The initial assessment is of such vital importance that greater certainty surrounding the instruments that the Service employs is necessary. The Committee therefore recommends:


That Correctional Service Canada (a) develop a classification instrument based on the specific characteristics of women, and (b) draw up a schedule for reliability testing and the completion of validity testing of classification instruments used for women offenders to ensure that they are placed in an appropriate level of security and submit it to the Committee no later than 31 March 2004.


That upon completion of the tests, Correctional Service Canada report the results and any actions taken in response to the outcomes in its annual performance report for the year in which testing occurred.

The Committee also notes that the Service has developed a new reclassification instrument for women offenders, has validated it, and intends to implement it this fall. The Committee intends to monitor implementation of this new instrument and expects that the Service will provide this information as per Recommendation 1.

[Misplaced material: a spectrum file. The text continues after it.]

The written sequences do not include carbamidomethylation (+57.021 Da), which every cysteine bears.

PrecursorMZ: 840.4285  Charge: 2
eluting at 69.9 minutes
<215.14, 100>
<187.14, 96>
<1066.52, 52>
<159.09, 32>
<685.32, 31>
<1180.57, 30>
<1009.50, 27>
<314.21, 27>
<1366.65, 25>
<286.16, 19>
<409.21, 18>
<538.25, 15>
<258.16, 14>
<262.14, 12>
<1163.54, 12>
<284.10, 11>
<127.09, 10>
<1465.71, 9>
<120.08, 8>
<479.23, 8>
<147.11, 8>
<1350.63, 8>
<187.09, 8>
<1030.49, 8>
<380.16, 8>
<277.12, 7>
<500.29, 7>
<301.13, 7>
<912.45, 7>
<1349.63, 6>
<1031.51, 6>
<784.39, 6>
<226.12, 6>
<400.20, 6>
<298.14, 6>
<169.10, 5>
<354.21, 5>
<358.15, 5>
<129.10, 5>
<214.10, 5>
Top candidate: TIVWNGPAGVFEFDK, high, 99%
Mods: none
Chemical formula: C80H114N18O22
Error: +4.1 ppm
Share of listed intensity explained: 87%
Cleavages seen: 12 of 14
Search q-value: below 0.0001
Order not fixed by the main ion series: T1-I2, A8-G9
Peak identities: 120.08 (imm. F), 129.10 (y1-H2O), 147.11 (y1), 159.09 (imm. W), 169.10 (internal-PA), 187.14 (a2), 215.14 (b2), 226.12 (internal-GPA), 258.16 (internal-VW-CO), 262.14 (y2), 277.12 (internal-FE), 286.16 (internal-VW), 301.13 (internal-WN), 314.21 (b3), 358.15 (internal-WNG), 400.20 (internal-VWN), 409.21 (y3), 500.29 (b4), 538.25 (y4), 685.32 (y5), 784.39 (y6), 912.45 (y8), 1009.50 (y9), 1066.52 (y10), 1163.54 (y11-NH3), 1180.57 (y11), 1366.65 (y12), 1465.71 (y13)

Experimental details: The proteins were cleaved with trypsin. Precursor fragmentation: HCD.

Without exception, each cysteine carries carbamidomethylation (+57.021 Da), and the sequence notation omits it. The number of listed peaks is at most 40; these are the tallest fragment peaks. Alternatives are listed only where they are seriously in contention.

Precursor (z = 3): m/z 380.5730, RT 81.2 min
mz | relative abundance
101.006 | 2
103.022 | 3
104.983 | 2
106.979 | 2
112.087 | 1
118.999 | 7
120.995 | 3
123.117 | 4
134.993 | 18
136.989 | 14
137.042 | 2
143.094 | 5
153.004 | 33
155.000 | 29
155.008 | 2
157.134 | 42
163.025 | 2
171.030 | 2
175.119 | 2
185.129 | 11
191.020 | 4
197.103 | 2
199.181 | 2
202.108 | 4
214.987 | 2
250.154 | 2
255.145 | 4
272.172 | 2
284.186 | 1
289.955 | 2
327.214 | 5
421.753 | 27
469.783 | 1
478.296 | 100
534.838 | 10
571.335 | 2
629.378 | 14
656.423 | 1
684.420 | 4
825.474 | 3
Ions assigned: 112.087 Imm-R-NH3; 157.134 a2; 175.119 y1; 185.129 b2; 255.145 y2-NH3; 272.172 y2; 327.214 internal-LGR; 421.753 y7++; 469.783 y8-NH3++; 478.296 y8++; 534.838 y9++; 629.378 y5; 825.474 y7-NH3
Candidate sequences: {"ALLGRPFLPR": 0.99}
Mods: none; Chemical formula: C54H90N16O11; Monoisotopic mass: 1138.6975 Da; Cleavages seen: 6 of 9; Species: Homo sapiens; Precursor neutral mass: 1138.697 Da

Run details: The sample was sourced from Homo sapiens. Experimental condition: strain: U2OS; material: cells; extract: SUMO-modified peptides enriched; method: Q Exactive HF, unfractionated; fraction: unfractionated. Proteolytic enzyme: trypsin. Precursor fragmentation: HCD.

The Committee notes that the Service has made some progress in developing programs designed to meet the needs of women. It has developed the Correctional Program Strategy for federally sentenced women offenders, which has formed the basis for a new menu of core program areas. The implementation of these programs has suffered delays, with a very important impact on conditional release, and the programs have not been uniformly provided to all women offenders. The Committee notes that there has been an increase in offenders who have been reincarcerated as a result of a return to substance abuse and mental health problems. The audit also found that the Service has yet to evaluate the effectiveness of those programs designed to help women offenders change inappropriate behaviour patterns (intervention programs). Since this category of program is of particular importance, the Committee recommends: